Luis Fernando Amaya’s Tinta Roja, Tinta Negra / Red Ink, Black Ink moves in slow motion, communing with “ancient voices, silenced and lost to perpetuity.” In the opening of the work, sustained tones are passed back and forth between guitar with an ebow and voice, as resultant beatings highlight subtle pitch discrepancies. Over time, Amaya introduces pitches in different registers to add dimension to the increasingly immersive texture. DeBoer Bartlett eventually enters with powerfully plaintive wails against crashing sounds in Langen’s part, a poignant textural idea that returns throughout the work. While the piece is largely ethereal, Amaya pointedly avoids settling into any resolved harmony for long, preferring unsettling shifting verticalities that speak to his score indication to “resonate…, beautifully or horribly, and listen.”

The final work on “The Same Old Wonder” is Jonathan Sokol’s Basic Lands, a twenty five minute modular game piece with texts taken from the book The Prairie and the Sea by William Quayle. The rules of the game are modeled after the Magic: The Gathering card game and involve drawing of cards that indicate independent phrases in the voice and gestures in the microtonally tuned guitar part. The work begins and ends with the same vocal passage, but otherwise the ordering of the voice material is variable from performance to performance. The guitar part consists of five “draws”, each consisting of five short gestures that the performer is encouraged to improvise around. Langen’s realization of these fragmented gestures possesses an admirable flow, building a linear logic through the chance materials. The soprano material presents itself conventionally, akin to art song, while the the experimental sound sculpting in the guitar part establishes a subconscious context for the narrative content of the text. While individual performances of the work will inevitably be variable in their realization, the dichotomy between concrete and abstract is cleverly built into the nature of the material between the voice and guitar.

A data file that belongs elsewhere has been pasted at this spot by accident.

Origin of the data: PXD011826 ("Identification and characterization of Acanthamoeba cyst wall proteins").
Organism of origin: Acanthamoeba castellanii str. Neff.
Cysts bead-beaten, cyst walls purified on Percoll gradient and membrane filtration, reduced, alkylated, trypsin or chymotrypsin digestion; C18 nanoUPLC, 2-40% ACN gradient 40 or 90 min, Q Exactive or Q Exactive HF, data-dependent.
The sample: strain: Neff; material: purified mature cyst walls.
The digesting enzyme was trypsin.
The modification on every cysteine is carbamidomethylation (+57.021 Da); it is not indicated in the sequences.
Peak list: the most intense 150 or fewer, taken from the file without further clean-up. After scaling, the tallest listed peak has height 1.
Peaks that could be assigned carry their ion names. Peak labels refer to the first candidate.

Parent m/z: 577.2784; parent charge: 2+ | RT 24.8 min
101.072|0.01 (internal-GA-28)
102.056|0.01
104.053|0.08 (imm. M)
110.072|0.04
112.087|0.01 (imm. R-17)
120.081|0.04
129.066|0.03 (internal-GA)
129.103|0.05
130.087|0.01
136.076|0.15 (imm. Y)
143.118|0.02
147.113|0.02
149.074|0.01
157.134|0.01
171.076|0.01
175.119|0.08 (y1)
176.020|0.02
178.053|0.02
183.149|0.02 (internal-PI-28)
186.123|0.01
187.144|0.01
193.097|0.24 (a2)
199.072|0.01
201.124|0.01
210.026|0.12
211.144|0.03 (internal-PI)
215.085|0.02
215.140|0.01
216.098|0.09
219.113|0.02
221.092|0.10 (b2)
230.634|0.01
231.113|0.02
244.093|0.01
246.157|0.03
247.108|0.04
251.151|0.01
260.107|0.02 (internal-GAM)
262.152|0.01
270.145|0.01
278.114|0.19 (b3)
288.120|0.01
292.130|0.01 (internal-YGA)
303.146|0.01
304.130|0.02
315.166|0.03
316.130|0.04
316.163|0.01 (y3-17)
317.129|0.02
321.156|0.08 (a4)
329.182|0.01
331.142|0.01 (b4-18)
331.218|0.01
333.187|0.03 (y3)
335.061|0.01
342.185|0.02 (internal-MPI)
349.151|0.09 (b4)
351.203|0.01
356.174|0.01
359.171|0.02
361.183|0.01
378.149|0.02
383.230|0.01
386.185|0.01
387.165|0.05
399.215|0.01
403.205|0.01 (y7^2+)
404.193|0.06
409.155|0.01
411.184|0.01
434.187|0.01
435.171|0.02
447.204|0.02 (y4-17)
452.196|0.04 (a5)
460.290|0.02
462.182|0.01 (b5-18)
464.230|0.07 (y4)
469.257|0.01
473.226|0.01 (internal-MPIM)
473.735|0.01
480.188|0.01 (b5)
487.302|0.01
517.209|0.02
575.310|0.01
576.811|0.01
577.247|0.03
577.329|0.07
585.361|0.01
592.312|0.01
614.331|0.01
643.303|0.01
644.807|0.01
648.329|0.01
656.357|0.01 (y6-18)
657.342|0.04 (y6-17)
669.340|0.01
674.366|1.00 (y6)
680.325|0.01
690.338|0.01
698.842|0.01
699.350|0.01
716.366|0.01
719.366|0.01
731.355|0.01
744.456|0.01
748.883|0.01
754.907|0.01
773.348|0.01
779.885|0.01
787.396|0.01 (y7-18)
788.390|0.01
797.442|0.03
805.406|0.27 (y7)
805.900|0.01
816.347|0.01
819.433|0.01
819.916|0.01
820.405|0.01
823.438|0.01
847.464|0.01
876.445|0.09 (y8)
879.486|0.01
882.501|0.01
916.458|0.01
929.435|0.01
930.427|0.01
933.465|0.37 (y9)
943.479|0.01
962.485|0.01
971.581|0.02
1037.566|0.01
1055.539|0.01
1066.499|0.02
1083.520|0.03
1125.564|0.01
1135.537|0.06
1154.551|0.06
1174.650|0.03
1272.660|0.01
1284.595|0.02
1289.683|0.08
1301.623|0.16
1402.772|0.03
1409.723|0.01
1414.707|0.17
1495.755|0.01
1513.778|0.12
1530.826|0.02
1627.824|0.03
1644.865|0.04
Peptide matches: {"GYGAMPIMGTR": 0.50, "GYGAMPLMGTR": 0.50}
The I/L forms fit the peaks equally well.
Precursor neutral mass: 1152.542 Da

“The Same Old Wonder” is a debut statement by an ensemble that is consciously interested in deconstructing the conventional expectations associated with a voice and guitar duo. Combining influences from Chicago’s fertile experimentalist scene with a refreshing eclecticism, Hasco Duo promises to carve out a distinct and unique space while bringing new repertoire to a time honored instrumentation.

-D. Lippel

  • Producers: Jesse Langen, Alex Inglizian, Jack Murray
  • Assistant Producer: Fredrick Gifford
  • Engineer: Alex Inglizian, Jack Murray
  • Recording Location: Experimental Sound Studio and Chicago Academy for the Arts, Chicago, IL

Hasco Duo

Hasco Duo (Amanda DeBoer Bartlett, soprano, and Jesse Langen, guitar) is an experimental project that performs both original and commissioned music. Formed in 2013, they have been featured at the Fora Intemacional de Música Nueva, the Resonant Bodies Festival in New York and Chicago, Film Streams Omaha "Silents in Concert” series, SEAMUS, New Music DePaul, Frequency Series, ADNODE Festival, Omaha Femme Fest, the Omaha Under the Radar Festival, Generator Series at KANEKO, OPTION Series, Holland Stages Festival, and Live at OutrSpaces series.

Hasco Duo experiences the traditional instrumentation of voice and guitar as both an intuitive storytelling model, and as an opportunity to explore the boundaries between our conscious and subconscious realms. The voice can so naturally take on the role of narrator, of ego, of protagonist, while the guitar provides the surrounding landscape, the subconscious information. Working within that traditional model, while also seeking opportunities to transform the concept of voice and guitar, Hasco Duo connects with the history of the genre while allowing for new dimensions and stories to emerge.

Hasco is an anagram of the word chaos, and refers to the duo's affinity for improvisation, aleatoric music, open-form notation, graphic scores, and game theory.